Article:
“No one uses them, let a kid try to go out and sell them,” he said. “Not every kid will be an entrepreneur, but there are quite a few who could activate that stuff. Teams wouldn’t lose money, they’d make money.”

READ MORE: Looking Into the Crystal Ball: 3 Esports Predictions for 2019

A major challenge within the esports industry is the vast amount of leagues across the globe and differences among the genres of game and demographics interested in those specific games.

“The issue is we use the term esports like sports. Sports is a huge word,” Smith said. “Counter-Strike and its ecosystem is way different than Rainbow Six and Rocket League and League of Legends.”

The idea of a standardized players associations bridging those gaps seems unlikely, Rippee said, but he believes the idea of the community will string through whenever esports players form associations.

“It’s a sign of maturation in the industry,” Rippee said. “But it’s not the peak. If you look at the history of esports, it began as a community construct, people playing together, and competition formed organically. These associations are an extension of those roots, they want to retain their input, involvement and control within the community.”

Pat Evans is a writer based in Las Vegas, focusing on sports business, food, and beverage. He graduated from Michigan State University in 2012. He's written two books: Grand Rapids Beer and Nevada Beer. Evans can be reached at pat@frntofficesport.com.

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Allied Esports Recognizes Opportunity in Mexico With New Partnership

Partnering with TV Azteca, Allied Esports hopes to tap into an underserved esports market in Latin America, particularly Mexico.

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Photo Courtesy Allied Esports

Allied Esports is seeking to grow its presence in Latin America with a strategic partnership with TV Azteca.

The partnership gives Allied Esports direct access to 95 percent of the Mexican market with TV Azteca’s digital channels and 40 local and regional free-to-air stations. With the partnership, TV Azteca is also launching its newest platform, Azteca Gaming, which will debut Allied Esports’ newest production, “Nation vs. Nation.”

Allied Esports CEO Jud Hannigan says TV Azteca’s position as a broadcast leader in Mexico provides them a great foundation for potential growth in Latin America, a relatively untapped market in the esports industry.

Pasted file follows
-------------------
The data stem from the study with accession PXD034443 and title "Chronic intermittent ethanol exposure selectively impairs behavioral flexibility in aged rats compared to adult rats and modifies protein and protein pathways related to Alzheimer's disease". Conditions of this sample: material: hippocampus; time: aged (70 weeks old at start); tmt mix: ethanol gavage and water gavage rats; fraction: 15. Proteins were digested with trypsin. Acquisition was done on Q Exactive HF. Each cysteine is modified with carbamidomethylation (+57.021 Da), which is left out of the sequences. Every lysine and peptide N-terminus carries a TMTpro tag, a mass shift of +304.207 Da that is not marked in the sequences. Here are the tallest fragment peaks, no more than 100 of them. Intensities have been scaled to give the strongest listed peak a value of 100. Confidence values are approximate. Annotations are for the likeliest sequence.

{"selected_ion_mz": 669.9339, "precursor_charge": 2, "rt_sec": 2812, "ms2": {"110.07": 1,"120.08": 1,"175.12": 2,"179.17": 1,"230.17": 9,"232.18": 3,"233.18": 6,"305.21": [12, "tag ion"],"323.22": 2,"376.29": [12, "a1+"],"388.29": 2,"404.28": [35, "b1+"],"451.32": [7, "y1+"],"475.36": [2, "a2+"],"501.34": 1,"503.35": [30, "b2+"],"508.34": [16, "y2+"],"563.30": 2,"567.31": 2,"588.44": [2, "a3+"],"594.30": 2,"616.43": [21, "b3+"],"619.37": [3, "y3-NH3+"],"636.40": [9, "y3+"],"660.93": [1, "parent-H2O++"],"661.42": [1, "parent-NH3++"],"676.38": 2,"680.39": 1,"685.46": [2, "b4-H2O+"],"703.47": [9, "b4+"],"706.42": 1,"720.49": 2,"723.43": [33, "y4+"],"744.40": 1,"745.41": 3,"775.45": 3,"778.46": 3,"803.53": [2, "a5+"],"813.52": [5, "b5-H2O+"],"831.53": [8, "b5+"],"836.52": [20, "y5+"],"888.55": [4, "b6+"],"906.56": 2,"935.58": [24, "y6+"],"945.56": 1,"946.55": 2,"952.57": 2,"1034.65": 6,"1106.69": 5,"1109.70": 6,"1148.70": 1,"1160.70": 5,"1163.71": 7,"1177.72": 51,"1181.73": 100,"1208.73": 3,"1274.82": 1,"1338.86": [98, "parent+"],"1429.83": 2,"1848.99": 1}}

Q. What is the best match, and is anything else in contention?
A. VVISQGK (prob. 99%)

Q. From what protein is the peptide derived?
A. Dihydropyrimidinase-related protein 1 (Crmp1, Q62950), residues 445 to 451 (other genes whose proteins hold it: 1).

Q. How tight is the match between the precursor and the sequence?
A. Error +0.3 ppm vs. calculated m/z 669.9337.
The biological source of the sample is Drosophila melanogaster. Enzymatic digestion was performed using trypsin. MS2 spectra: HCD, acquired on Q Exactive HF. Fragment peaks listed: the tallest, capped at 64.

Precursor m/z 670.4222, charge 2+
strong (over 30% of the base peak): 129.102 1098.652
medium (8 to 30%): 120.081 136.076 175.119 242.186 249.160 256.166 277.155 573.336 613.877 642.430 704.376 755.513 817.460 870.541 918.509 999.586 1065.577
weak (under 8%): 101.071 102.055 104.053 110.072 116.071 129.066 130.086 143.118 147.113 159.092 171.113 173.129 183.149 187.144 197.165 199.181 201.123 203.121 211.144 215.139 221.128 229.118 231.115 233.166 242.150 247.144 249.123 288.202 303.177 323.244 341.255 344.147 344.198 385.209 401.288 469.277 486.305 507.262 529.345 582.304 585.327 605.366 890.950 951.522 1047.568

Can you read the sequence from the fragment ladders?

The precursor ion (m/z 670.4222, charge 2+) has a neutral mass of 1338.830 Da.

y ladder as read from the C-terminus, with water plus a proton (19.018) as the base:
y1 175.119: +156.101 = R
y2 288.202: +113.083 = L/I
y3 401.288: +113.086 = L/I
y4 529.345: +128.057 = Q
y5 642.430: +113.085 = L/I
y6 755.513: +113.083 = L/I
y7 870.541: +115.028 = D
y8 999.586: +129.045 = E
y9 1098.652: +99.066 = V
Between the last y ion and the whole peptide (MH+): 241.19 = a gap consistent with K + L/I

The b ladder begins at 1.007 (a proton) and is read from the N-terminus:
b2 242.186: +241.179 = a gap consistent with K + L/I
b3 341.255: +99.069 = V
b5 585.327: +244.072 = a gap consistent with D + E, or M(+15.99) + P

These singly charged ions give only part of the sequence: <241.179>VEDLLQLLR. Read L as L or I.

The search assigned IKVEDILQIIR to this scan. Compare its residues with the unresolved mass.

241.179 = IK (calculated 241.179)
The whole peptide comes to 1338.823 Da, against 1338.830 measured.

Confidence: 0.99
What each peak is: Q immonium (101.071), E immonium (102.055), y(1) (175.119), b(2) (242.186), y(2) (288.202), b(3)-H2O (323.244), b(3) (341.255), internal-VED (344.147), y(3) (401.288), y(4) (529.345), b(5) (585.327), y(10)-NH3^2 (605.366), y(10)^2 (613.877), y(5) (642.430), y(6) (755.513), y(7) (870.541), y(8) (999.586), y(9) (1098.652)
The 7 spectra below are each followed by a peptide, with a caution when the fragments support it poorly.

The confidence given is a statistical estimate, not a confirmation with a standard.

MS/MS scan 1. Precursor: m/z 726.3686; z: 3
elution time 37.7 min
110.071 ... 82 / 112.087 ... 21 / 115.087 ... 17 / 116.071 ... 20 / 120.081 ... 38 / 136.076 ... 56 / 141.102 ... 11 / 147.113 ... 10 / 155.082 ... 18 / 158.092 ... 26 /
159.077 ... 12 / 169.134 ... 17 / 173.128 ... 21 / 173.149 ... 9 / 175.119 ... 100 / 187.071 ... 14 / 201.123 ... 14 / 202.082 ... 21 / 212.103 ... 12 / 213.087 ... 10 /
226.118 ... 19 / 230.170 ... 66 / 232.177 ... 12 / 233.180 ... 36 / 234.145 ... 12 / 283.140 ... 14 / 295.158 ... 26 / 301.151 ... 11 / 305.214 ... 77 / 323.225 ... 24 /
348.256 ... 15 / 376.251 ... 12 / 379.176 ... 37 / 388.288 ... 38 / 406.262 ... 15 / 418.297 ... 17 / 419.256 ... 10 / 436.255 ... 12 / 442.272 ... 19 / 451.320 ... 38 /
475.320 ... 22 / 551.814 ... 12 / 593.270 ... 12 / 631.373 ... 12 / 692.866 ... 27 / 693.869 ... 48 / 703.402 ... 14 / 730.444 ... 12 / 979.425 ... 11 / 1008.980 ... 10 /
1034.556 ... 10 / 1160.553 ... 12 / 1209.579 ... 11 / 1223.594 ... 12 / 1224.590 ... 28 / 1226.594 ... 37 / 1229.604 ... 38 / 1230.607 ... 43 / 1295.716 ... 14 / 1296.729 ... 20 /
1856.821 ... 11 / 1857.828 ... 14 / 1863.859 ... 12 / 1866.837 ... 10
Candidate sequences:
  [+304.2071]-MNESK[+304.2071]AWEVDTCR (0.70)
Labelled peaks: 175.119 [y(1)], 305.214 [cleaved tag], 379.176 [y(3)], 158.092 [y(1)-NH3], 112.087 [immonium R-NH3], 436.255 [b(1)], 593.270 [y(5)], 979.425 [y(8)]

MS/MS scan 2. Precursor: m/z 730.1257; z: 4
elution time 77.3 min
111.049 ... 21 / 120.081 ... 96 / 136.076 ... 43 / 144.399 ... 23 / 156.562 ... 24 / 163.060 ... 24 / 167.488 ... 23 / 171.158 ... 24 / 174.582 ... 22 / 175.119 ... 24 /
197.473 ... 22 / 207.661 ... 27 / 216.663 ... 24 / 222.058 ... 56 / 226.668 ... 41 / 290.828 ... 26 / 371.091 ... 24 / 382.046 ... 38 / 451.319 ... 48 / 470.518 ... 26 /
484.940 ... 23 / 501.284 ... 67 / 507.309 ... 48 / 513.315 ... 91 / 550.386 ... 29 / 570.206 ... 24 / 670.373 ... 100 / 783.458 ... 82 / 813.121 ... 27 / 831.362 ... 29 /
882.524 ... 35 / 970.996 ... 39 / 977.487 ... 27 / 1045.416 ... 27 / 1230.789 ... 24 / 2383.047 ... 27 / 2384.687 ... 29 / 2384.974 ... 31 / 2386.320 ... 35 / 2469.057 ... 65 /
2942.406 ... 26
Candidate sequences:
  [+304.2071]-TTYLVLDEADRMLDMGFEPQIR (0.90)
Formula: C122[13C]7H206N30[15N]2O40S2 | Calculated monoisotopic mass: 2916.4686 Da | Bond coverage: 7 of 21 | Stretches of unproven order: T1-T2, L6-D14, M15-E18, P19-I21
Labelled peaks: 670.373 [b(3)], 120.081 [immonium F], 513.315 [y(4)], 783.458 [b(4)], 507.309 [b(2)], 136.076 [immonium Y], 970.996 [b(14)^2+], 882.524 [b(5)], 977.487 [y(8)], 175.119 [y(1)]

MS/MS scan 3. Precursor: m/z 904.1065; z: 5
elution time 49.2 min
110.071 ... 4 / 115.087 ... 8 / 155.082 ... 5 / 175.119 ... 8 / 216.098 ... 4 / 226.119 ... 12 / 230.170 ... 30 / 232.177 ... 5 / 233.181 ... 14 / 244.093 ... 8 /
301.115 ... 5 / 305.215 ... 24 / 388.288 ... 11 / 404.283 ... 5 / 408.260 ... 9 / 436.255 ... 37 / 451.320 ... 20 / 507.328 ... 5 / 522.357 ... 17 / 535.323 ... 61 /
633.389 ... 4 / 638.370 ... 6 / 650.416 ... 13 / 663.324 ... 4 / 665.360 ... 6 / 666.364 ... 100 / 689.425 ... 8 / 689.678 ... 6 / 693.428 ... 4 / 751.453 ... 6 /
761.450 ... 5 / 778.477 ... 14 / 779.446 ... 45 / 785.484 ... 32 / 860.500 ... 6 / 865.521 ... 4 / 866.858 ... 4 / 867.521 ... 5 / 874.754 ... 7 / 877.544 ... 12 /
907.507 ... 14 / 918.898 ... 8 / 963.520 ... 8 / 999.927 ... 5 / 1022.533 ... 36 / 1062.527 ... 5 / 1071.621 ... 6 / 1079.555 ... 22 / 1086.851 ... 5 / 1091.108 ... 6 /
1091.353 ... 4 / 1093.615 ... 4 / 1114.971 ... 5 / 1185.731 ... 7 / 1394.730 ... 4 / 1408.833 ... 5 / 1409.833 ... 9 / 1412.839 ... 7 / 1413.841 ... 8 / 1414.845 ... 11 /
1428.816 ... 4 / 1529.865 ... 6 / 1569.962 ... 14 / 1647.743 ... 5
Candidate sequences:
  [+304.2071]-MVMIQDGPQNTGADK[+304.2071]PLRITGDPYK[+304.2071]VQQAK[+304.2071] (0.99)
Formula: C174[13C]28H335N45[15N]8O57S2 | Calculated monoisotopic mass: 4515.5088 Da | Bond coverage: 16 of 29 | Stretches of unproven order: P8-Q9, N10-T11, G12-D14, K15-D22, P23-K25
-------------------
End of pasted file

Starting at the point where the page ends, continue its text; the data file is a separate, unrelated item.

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“We’re excited about this first event in a new format as a kickoff,” Hannigan says. “They’re launching Azteca Esports and we’re coming in with this first event, and have plenty of others planned. They’re the top sports broadcaster in the region, so we couldn’t be more excited.”

“Nation vs. Nation” is the company’s first event and broadcast in Latin America, and it features four U.S. players against a Mexican team of 40 players in PlayerUnknown’s Battlegrounds. A trophy and cash prizes were on the line yesterday in Mexico City.

“The transformation process of TV Azteca, to bring the best television, has led to set an eye in new markets, towards an audience that consumes esports,” says Benjamín Salinas, CEO, TV Azteca. “Sports are part of our strength, and now with esports, we find a way to connect with a growing market in Mexico.”

Broadly speaking, this expansion for Allied Esports encompasses Latin America, but there’s a strategic importance specifically to Mexico, Hannigan notes. The country will be a primary driver of the region’s esports growth in the coming years.

According to eMarketer, Goldman Sachs projects the esports industry will bring in revenues of $2.96 billion in 2022. Latin America will make up $100 million of that.

The article reported the slow growth curve in Latin America is based on a lack of fixed broadband, but significant growth is expected in both Brazil and Mexico. Esports and video game revenue in Mexico jumped from $1.2 million in 2014 to an estimated $10.4 million in 2019 and is projected to rise to $20.3 million in 2022, according to Statista.

“Latin America represents a massive and transformative opportunity for Allied Esports,” says Frank Ng, co-CEO, Ourgame Holdings International – the current owner of Allied Esports. “By combining our live events experience with TV Azteca’s unequaled reach as the No. 1 sports network in Mexico, this crucial esports ecology partnership will be a major driver in building out the offline-online environment at the core of Allied Esports’ global strategy.”

The Allied Esports partnership with TV Azteca comes on the heels of sister company World Poker Tour reaching an agreement with the Latin American broadcaster to carry the poker tour’s library of content in March and develop poker-related products for the region’s audience.

As the World Poker Tour develops its localized content, Hannigan said the partners explored opportunities and landed on looking to grow esports in the region.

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The approach to Latin America through strategic partnerships will mirror how Allied Esports has tackled other regions of the globe, including Asia, Europe and North America. Along with Latin America, Australia is also in this year’s expansion plans.

“From our perspective, as Allied Esports grows, we’re looking at new regions and to affiliate with strong regional partners,” Hannigan says. “They’re really content-driven partnerships.”

Latin America might lag much of the rest of the world in esports popularity, but with the dearth comes opportunity. At least that’s what Allied Esports is banking on.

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Overwatch League’s First Homestand Weekend Sets the Stage for Geolocation